Vagrant Adacra

Often, he asked her about the view beyond the porthole, and she would describe for him the seamless black and the trillion pin-prick stars, or tell him about the sister moons Shile and Skarth—two pearls under the light of Cortico’s sun—and if he asked are we there yet she’d say not yet, and if he asked how much longer she’d say as long as it takes.

Lying was difficult. Her daily routine of reporting the view began after she’d caught him hunting for a chair to stand on, a venture she’d managed to deter by saying it was hardly befitting the captain of Adacra to be seen perched on a chair looking out the window, and wouldn’t it be best if she were to just tell him about it? They’d relocated to the ship’s ready room—which now served as bedroom, dining room, and exercise space—in an effort to save energy, but she found herself guarding the porthole most days, not trusting her jab at his ego to keep him at bay for long.

Even now as he slept she kept her post at the window. She could watch him like this, too, his features unguarded and hair mussed on the pillow, a naked foot jutting out from under the tangled sheets. She turned from him and black spots appeared at the edges of her vision. Ohh, round we go. Her recent bloodletting had been enough to keep the ship’s lights on, but the process was starting to get to her. When her sight cleared, she blinked out the porthole at their destination. Cortico, softball-sized and just out of reach. Taunting her. The dual moons were there and so was their shared sun. The dark was still dark and the stars were still a trillion. And the lie was here: Adacra, a breakthrough innovation for space travel, as much a living organism as it was technological marvel, had failed, and now they were stranded in the middle of space about two days outside Cortico, losing oxygen, power, and time by the minute. And she, a woman with a goddamn Master of Science in Biotechnology, had absolutely no idea why.

Initially, they’d assumed an error with the ship’s recycling system. Too many showers, not enough shitting, she had joked, which Walter hadn’t found very funny. They’d taken the compost bin to the ship’s Absorption Chamber with more frequency and limited water and light use. When the engine stalled a week later, that’s when Walter started giving blood. It worked for a time. Until it didn’t. She’d run out of jokes well before then.


She turned too quickly and the black spots reappeared. “Did I wake you?” Unsteady, she moved from the window and knelt at his cot. 

Shaking his head, he shifted in his mess of blankets and rubbed his eyes. “Are you not sleepy?”

“Almost.” The curiosity he got from Walter. Some questions were trickier to field than others, but for the most part he was satisfied with her answers, however vague. Why were they leaving their old planet? Couldn’t live there anymore, it’s not as safe as Cortico, or, when he asked why his food scraps, bathwater, urine and nail clippings all ended up in Adacra’s Absorption Chamber, because everything’s fuel, bud. 

“Is Dad back yet?”

Ah, that’s the one she struggled with most. Blood might be enough to keep the lights on, but powering the ship enough to get them to Cortico took something…more substantial. They’d argued about it for a while, she and Walt, after the only solution presented itself to them in all its horror. Never in her eleven years of marriage to the man had they fought quite like that. It should be me. When he didn’t come to bed after his nightly systems check in the cabin, she’d known he’d beaten her to it. When the boy asked about Walter the next morning, she’d said words like recon and scouting ahead. She didn’t tell him his father was now the fuel powering their journey, right under their feet in the Absorption Chamber and, no, he wasn’t coming back. “Not yet, hon.”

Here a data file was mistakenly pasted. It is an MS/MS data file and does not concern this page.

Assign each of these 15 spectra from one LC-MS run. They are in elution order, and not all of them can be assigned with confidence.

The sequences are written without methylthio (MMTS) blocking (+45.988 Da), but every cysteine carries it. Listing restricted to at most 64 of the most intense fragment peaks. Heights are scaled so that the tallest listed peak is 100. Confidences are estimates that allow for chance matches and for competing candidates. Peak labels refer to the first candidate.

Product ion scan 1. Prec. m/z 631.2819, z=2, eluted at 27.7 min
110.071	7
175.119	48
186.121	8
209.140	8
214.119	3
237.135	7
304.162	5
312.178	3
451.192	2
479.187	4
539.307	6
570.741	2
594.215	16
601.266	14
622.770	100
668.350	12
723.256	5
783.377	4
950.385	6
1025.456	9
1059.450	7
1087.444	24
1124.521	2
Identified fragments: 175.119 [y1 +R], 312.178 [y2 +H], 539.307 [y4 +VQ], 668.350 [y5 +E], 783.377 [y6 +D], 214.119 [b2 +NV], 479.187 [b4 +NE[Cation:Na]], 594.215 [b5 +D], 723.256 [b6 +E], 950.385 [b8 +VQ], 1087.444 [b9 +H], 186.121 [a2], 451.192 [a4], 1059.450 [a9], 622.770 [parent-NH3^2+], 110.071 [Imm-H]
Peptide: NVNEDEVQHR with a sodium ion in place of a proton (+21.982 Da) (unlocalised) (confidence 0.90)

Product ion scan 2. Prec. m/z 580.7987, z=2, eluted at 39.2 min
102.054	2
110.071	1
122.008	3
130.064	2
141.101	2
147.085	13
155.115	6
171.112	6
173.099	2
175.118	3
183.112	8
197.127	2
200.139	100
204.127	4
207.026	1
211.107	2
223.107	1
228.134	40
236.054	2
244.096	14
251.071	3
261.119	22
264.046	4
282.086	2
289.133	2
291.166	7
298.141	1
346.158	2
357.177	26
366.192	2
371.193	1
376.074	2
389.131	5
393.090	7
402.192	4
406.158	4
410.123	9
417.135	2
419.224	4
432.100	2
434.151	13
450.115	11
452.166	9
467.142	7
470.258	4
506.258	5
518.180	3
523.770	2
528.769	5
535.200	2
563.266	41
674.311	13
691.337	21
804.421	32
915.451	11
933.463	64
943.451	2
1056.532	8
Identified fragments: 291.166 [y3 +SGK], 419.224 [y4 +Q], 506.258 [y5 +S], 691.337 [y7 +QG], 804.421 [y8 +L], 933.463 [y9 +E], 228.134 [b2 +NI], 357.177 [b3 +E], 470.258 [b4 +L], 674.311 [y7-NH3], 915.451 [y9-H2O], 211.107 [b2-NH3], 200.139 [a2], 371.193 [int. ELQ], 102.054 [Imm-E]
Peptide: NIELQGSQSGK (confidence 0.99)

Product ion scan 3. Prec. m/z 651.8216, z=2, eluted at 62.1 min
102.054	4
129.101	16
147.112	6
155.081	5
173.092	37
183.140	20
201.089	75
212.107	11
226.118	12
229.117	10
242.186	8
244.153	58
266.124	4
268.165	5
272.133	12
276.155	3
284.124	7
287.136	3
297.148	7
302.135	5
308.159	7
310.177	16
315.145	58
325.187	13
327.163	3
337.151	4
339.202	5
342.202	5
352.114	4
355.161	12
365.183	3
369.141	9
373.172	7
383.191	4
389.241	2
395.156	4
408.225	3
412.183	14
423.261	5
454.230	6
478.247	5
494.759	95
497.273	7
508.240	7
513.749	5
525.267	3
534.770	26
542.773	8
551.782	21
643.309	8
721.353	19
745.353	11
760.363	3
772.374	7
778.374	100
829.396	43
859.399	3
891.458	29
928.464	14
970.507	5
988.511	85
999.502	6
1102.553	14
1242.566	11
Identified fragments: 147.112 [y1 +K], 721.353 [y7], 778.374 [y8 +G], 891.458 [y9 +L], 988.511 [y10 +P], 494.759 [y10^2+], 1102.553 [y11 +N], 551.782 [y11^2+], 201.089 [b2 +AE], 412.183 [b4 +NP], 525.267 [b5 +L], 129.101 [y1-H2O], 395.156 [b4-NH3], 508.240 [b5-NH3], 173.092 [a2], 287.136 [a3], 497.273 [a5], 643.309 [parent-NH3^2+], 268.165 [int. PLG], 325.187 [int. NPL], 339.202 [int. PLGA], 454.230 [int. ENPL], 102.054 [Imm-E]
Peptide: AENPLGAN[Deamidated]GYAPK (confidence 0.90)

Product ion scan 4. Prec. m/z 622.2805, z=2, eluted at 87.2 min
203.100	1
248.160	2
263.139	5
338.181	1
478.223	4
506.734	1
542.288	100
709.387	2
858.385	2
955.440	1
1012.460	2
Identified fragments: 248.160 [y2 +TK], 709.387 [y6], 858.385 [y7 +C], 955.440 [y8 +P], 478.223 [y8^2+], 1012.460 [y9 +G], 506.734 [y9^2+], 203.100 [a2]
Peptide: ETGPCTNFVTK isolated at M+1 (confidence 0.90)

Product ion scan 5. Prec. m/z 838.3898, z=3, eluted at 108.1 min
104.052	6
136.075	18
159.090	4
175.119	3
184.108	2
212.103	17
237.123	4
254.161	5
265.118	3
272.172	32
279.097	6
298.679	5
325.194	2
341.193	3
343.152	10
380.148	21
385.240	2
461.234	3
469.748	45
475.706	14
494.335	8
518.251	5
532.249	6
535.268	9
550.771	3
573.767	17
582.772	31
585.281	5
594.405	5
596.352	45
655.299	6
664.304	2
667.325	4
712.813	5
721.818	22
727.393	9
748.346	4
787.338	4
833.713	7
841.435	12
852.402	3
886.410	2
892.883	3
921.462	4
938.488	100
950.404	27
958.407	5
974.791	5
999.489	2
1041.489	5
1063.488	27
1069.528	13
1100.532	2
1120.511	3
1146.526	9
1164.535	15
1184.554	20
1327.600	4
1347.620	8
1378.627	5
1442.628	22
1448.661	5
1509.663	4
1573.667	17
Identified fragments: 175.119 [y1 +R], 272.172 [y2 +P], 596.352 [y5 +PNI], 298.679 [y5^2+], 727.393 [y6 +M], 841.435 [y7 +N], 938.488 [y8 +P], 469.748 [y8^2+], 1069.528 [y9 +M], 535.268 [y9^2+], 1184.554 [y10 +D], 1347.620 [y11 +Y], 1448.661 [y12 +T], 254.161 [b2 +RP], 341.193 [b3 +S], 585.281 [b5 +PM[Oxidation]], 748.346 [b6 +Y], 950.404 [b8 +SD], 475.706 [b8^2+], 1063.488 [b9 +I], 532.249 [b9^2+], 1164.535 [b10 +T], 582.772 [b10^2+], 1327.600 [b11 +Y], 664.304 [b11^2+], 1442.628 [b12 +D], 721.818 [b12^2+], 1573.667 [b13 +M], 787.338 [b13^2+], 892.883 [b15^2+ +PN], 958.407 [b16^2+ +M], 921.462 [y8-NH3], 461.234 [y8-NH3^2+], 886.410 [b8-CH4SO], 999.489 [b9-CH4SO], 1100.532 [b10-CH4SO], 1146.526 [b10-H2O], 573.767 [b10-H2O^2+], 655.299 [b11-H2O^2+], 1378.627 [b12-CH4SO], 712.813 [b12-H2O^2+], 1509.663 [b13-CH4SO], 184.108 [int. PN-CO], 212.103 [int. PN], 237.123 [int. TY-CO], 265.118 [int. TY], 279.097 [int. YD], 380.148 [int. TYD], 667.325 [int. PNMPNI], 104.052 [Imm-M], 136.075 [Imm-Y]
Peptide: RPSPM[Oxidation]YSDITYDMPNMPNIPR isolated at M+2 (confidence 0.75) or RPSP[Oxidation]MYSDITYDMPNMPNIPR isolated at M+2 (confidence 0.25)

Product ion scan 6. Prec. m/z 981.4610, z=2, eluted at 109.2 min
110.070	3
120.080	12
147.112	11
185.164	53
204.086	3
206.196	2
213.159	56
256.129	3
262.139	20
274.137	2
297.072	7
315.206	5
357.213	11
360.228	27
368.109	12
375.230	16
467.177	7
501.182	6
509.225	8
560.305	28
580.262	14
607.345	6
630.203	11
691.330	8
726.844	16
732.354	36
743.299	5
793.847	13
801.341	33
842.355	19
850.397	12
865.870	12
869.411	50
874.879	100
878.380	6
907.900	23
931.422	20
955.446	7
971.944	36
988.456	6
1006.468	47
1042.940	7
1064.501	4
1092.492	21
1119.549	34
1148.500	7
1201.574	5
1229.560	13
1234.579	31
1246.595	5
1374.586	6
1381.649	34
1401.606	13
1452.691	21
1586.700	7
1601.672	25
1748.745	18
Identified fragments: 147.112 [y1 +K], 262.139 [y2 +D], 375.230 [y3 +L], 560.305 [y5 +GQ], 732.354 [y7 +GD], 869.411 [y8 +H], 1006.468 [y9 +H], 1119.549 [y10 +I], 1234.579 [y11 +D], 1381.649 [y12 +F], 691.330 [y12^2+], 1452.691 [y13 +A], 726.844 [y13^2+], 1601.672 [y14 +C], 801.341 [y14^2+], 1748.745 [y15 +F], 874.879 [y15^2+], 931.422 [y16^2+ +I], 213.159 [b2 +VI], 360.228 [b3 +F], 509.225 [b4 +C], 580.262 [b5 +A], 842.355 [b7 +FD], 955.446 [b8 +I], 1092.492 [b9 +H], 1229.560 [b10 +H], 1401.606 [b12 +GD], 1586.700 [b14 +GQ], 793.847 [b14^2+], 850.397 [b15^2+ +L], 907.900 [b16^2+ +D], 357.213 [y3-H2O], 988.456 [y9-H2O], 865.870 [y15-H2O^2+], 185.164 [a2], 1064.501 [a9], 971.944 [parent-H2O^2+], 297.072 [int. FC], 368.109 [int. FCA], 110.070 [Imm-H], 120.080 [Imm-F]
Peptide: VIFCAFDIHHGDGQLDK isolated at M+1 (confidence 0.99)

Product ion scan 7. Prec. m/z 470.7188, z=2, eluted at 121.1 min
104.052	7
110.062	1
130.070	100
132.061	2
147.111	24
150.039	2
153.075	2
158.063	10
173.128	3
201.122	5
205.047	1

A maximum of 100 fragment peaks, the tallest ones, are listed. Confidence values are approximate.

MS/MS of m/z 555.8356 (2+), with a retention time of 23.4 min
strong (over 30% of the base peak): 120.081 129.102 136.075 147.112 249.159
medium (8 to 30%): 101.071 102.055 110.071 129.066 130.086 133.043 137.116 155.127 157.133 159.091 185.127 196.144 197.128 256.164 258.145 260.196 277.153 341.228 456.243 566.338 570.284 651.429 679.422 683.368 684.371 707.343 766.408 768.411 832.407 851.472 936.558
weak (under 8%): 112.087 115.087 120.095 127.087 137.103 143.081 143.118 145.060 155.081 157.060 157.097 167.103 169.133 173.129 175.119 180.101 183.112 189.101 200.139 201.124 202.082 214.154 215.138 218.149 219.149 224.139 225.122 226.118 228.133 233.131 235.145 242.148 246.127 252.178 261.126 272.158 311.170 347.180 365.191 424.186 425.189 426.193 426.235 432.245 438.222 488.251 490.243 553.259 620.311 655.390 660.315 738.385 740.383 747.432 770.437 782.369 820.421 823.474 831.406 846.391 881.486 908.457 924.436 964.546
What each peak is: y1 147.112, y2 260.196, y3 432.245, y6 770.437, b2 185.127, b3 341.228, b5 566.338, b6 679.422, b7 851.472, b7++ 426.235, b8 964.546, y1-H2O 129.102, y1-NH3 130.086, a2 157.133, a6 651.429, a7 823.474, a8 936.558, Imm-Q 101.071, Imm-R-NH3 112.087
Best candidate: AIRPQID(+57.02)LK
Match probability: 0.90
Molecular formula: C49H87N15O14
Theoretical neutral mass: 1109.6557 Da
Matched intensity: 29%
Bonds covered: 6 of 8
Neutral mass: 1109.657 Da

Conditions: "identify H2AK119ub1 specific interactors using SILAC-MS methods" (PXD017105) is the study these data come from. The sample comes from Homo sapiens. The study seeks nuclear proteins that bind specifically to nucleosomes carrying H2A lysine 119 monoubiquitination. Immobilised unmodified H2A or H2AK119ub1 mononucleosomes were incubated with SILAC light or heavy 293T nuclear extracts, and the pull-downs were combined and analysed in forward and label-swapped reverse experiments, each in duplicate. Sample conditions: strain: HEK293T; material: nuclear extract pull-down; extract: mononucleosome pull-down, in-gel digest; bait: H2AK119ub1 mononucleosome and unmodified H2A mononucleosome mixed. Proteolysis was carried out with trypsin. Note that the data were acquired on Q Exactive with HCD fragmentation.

And here they were again. The amount of energy Walter’s sacrifice afforded them had been an educated guess, sure, but they’d been certain it would be enough to get Adacra the rest of the way. It only lasted a week. “Can we look at the map?”

She should’ve said no. Turning on the PlanDeck was energy they couldn’t afford to waste. But what did it matter? Come morning, he wouldn’t need to worry about conserving power. “Only if you tell me how to land Adacra.” She’d been quizzing him like this for about a month now. History and math were put aside to make room for questions about the ship’s processes and general Cortico trivia. He would name all 42 major planets in the system at lunch and walk her through landing protocols before bed.

While he listed the code sequence for disabling Adacra’s autopilot, she made her way to the PlanDeck table in the center of the room, black spots raging. Normally, the deck served as flight planner, map system, probability calculator, and crew log, but had since become a designated art station and toy deposit. She pushed aside miniature ships and figurines and punched in her password on the table’s surface. A three-dimensional map of Cortico appeared above her head.

“And who are we meeting on Cortico?”

“Aunt Penny.” Getting sleepy again. His face was warm and soft under her hand. He needed a haircut. She should’ve given him a haircut. There was a crease down the side of his cheek from his pillow.

In the morning he would find Adacra online and on track for Cortico. She’d left two videos, one for her sister Penelope and one for him. He was smart and he was strong and he would make it. Until then he would sleep and dream, moonlight from sister moons shining through the porthole upon his face.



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